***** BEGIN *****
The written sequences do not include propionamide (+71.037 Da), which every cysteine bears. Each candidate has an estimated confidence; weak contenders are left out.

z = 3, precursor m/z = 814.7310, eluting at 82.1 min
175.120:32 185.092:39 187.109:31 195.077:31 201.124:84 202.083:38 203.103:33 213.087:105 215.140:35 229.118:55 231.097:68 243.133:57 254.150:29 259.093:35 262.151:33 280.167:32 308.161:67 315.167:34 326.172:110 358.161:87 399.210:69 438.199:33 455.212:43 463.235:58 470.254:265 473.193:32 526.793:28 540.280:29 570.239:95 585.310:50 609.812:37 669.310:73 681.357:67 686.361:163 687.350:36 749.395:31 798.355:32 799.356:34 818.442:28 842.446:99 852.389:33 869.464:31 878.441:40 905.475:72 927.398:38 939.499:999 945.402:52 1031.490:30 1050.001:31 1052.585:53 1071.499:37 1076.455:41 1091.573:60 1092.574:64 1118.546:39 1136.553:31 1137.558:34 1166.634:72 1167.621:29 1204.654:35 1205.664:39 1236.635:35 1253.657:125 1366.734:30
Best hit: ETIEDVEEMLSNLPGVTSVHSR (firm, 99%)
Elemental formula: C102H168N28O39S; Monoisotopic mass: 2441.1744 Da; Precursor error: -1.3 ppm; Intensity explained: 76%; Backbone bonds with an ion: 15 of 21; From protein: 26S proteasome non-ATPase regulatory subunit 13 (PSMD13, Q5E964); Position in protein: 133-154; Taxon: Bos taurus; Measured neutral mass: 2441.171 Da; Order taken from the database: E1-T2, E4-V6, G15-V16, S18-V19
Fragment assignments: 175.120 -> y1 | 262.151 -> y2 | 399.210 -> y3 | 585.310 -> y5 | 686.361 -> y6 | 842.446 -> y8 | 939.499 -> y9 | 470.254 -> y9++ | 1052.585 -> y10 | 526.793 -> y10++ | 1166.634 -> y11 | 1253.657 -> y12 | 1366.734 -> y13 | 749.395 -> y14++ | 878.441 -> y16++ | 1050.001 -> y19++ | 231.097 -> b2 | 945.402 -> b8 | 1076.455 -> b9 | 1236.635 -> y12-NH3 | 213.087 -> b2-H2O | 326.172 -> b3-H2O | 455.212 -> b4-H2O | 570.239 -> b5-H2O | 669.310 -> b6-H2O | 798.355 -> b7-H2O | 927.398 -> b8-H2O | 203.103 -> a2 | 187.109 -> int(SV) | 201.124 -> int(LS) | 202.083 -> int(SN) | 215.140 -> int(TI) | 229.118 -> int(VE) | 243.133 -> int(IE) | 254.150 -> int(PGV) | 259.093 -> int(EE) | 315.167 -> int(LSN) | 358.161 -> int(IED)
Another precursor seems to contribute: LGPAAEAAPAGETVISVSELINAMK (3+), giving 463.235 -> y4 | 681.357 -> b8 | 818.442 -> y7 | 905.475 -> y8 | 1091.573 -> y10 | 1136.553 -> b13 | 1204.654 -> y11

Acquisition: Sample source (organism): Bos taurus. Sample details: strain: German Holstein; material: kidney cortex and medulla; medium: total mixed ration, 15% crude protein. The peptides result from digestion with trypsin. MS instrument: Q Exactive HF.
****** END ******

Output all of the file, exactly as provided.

The written sequences do not include propionamide (+71.037 Da), which every cysteine bears. Each candidate has an estimated confidence; weak contenders are left out.

z = 3, precursor m/z = 814.7310, eluting at 82.1 min
175.120:32 185.092:39 187.109:31 195.077:31 201.124:84 202.083:38 203.103:33 213.087:105 215.140:35 229.118:55 231.097:68 243.133:57 254.150:29 259.093:35 262.151:33 280.167:32 308.161:67 315.167:34 326.172:110 358.161:87 399.210:69 438.199:33 455.212:43 463.235:58 470.254:265 473.193:32 526.793:28 540.280:29 570.239:95 585.310:50 609.812:37 669.310:73 681.357:67 686.361:163 687.350:36 749.395:31 798.355:32 799.356:34 818.442:28 842.446:99 852.389:33 869.464:31 878.441:40 905.475:72 927.398:38 939.499:999 945.402:52 1031.490:30 1050.001:31 1052.585:53 1071.499:37 1076.455:41 1091.573:60 1092.574:64 1118.546:39 1136.553:31 1137.558:34 1166.634:72 1167.621:29 1204.654:35 1205.664:39 1236.635:35 1253.657:125 1366.734:30
Best hit: ETIEDVEEMLSNLPGVTSVHSR (firm, 99%)
Elemental formula: C102H168N28O39S; Monoisotopic mass: 2441.1744 Da; Precursor error: -1.3 ppm; Intensity explained: 76%; Backbone bonds with an ion: 15 of 21; From protein: 26S proteasome non-ATPase regulatory subunit 13 (PSMD13, Q5E964); Position in protein: 133-154; Taxon: Bos taurus; Measured neutral mass: 2441.171 Da; Order taken from the database: E1-T2, E4-V6, G15-V16, S18-V19
Fragment assignments: 175.120 -> y1 | 262.151 -> y2 | 399.210 -> y3 | 585.310 -> y5 | 686.361 -> y6 | 842.446 -> y8 | 939.499 -> y9 | 470.254 -> y9++ | 1052.585 -> y10 | 526.793 -> y10++ | 1166.634 -> y11 | 1253.657 -> y12 | 1366.734 -> y13 | 749.395 -> y14++ | 878.441 -> y16++ | 1050.001 -> y19++ | 231.097 -> b2 | 945.402 -> b8 | 1076.455 -> b9 | 1236.635 -> y12-NH3 | 213.087 -> b2-H2O | 326.172 -> b3-H2O | 455.212 -> b4-H2O | 570.239 -> b5-H2O | 669.310 -> b6-H2O | 798.355 -> b7-H2O | 927.398 -> b8-H2O | 203.103 -> a2 | 187.109 -> int(SV) | 201.124 -> int(LS) | 202.083 -> int(SN) | 215.140 -> int(TI) | 229.118 -> int(VE) | 243.133 -> int(IE) | 254.150 -> int(PGV) | 259.093 -> int(EE) | 315.167 -> int(LSN) | 358.161 -> int(IED)
Another precursor seems to contribute: LGPAAEAAPAGETVISVSELINAMK (3+), giving 463.235 -> y4 | 681.357 -> b8 | 818.442 -> y7 | 905.475 -> y8 | 1091.573 -> y10 | 1136.553 -> b13 | 1204.654 -> y11

Acquisition: Sample source (organism): Bos taurus. Sample details: strain: German Holstein; material: kidney cortex and medulla; medium: total mixed ration, 15% crude protein. The peptides result from digestion with trypsin. MS instrument: Q Exactive HF.